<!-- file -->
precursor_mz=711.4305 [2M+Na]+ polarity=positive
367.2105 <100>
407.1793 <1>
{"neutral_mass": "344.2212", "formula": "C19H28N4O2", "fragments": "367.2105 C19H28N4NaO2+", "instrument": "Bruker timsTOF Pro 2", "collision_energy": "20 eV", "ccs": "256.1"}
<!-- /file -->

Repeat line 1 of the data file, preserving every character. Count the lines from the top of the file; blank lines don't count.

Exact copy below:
precursor_mz=711.4305 [2M+Na]+ polarity=positive